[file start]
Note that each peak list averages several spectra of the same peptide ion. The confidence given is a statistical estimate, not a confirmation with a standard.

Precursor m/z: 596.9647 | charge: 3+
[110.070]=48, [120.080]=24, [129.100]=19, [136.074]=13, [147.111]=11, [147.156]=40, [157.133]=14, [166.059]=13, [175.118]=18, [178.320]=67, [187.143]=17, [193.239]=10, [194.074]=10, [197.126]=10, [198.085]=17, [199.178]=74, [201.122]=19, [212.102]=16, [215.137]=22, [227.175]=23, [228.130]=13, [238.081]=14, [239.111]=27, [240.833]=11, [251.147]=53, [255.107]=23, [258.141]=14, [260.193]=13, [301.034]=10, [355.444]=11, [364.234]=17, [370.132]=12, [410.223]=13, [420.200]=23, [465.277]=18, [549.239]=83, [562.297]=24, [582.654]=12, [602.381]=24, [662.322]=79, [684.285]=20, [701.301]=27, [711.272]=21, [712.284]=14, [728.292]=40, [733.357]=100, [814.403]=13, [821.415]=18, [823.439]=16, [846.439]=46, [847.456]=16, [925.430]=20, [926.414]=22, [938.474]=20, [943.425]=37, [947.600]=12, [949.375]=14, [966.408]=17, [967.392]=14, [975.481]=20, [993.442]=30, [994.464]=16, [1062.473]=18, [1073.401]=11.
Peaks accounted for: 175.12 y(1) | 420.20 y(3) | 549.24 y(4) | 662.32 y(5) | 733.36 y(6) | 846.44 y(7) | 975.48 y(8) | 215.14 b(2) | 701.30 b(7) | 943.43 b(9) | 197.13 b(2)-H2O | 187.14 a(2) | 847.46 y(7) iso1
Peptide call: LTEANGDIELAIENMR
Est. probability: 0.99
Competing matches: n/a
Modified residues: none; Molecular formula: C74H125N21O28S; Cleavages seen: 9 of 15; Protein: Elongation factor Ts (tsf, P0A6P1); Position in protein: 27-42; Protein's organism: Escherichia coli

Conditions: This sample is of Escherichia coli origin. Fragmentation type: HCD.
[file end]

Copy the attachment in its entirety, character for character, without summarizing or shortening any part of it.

Note that each peak list averages several spectra of the same peptide ion. The confidence given is a statistical estimate, not a confirmation with a standard.

Precursor m/z: 596.9647 | charge: 3+
[110.070]=48, [120.080]=24, [129.100]=19, [136.074]=13, [147.111]=11, [147.156]=40, [157.133]=14, [166.059]=13, [175.118]=18, [178.320]=67, [187.143]=17, [193.239]=10, [194.074]=10, [197.126]=10, [198.085]=17, [199.178]=74, [201.122]=19, [212.102]=16, [215.137]=22, [227.175]=23, [228.130]=13, [238.081]=14, [239.111]=27, [240.833]=11, [251.147]=53, [255.107]=23, [258.141]=14, [260.193]=13, [301.034]=10, [355.444]=11, [364.234]=17, [370.132]=12, [410.223]=13, [420.200]=23, [465.277]=18, [549.239]=83, [562.297]=24, [582.654]=12, [602.381]=24, [662.322]=79, [684.285]=20, [701.301]=27, [711.272]=21, [712.284]=14, [728.292]=40, [733.357]=100, [814.403]=13, [821.415]=18, [823.439]=16, [846.439]=46, [847.456]=16, [925.430]=20, [926.414]=22, [938.474]=20, [943.425]=37, [947.600]=12, [949.375]=14, [966.408]=17, [967.392]=14, [975.481]=20, [993.442]=30, [994.464]=16, [1062.473]=18, [1073.401]=11.
Peaks accounted for: 175.12 y(1) | 420.20 y(3) | 549.24 y(4) | 662.32 y(5) | 733.36 y(6) | 846.44 y(7) | 975.48 y(8) | 215.14 b(2) | 701.30 b(7) | 943.43 b(9) | 197.13 b(2)-H2O | 187.14 a(2) | 847.46 y(7) iso1
Peptide call: LTEANGDIELAIENMR
Est. probability: 0.99
Competing matches: n/a
Modified residues: none; Molecular formula: C74H125N21O28S; Cleavages seen: 9 of 15; Protein: Elongation factor Ts (tsf, P0A6P1); Position in protein: 27-42; Protein's organism: Escherichia coli

Conditions: This sample is of Escherichia coli origin. Fragmentation type: HCD.